I have always had a love of huge, beautiful houses. I've always had a love of huge, beautiful architecture in general! This past weekend, while my mother watched the boys, Aaron and I celebrated my 29th birthday by taking a trip to the closest thing to heaven here in the US (outside of Yosemite National Park, of course) - The Biltmore. (www.biltmore.com) Located in Asheville, North Carolina, it was the home of George Vanderbilt, took just over 5 years to complete, and was officially opened to his friends and family on Christmas Eve 1895. This was my second visit to the Biltmore (I went with a cousin and friend of hers two years ago), but was Aaron's first. In addition to driving and walking around the magnificent grounds, we took an evening candlelight Christmas tour of the house. There were carolers, a guitarist, and ballerinas performing in various parts of the house as we meandered through. What a fabulous way to kick off this year's holiday season!
Although close, the trip wasn't quite perfect, at least in my estimation. I failed to research the elevation of Asheville, that is until we arrived and I thought I was going to pass out when I got out of the car. It didn't take long for me to pull out the laptop to check. It's approx. 2000 ft. higher than where we live in Pennsylvania. Oops! For the average Joe, that's not a problem. However, I stopped being normal a LONG time ago! It must have been God who put the idea into our minds to bring the portable oxygen with us "just in case." I was groggy and slow-moving the whole time we were there, and when I did any amount of walking (especially uphill or up stairs), I needed to wear the not-so-attractive oxygen nasal canula. Aaron put the oxygen tank in a backpack (that he generously carried instead of me). It's a good thing that I stopped being self-conscious about wearing it several months ago, or I might have been disheartened by all the stares we received. People don't expect to see someone my age needing oxygen.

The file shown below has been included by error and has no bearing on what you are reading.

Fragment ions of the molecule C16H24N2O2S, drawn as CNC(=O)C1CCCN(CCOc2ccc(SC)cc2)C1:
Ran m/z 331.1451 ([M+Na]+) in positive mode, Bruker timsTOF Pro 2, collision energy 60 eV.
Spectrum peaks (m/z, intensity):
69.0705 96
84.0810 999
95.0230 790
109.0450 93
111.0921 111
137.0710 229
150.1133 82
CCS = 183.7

After a day or so my body began to adjust to the higher elevation, and I needed the oxygen less frequently! That made the rest of the trip so much more enjoyable. ... But that also meant that when we returned home it took a day or so for my body to readjust back to the lower elevation. As it did so I dealt with migraines, nausea, and my skin being really red. Even though the adjustment (both times) was quite unpleasant, I viewed it as a good thing. When I was there two years ago, my body didn't adjust to the higher elevation. The last time I went skiing in Utah (three years ago), I dealt with really bad altitude sickness the whole week because my body couldn't adjust then, either. This time it was finally able to begin to. I'm not sure if the "improvement" this time was due to Flolan (the continual iv medicine going into my heart), or because of me beginning to get better. But no matter the cause, we were thrilled anyway.
This was the first vacation we've had in over fourteen months. It was the first the two of us have taken alone in even longer. After the stress of this past year, it was a welcome change - a chance to get away and focus on each other (and forget about some of the craziness of our life)! We're already talking about where we'll go next!
#55 - Get me off this mountain
7 years ago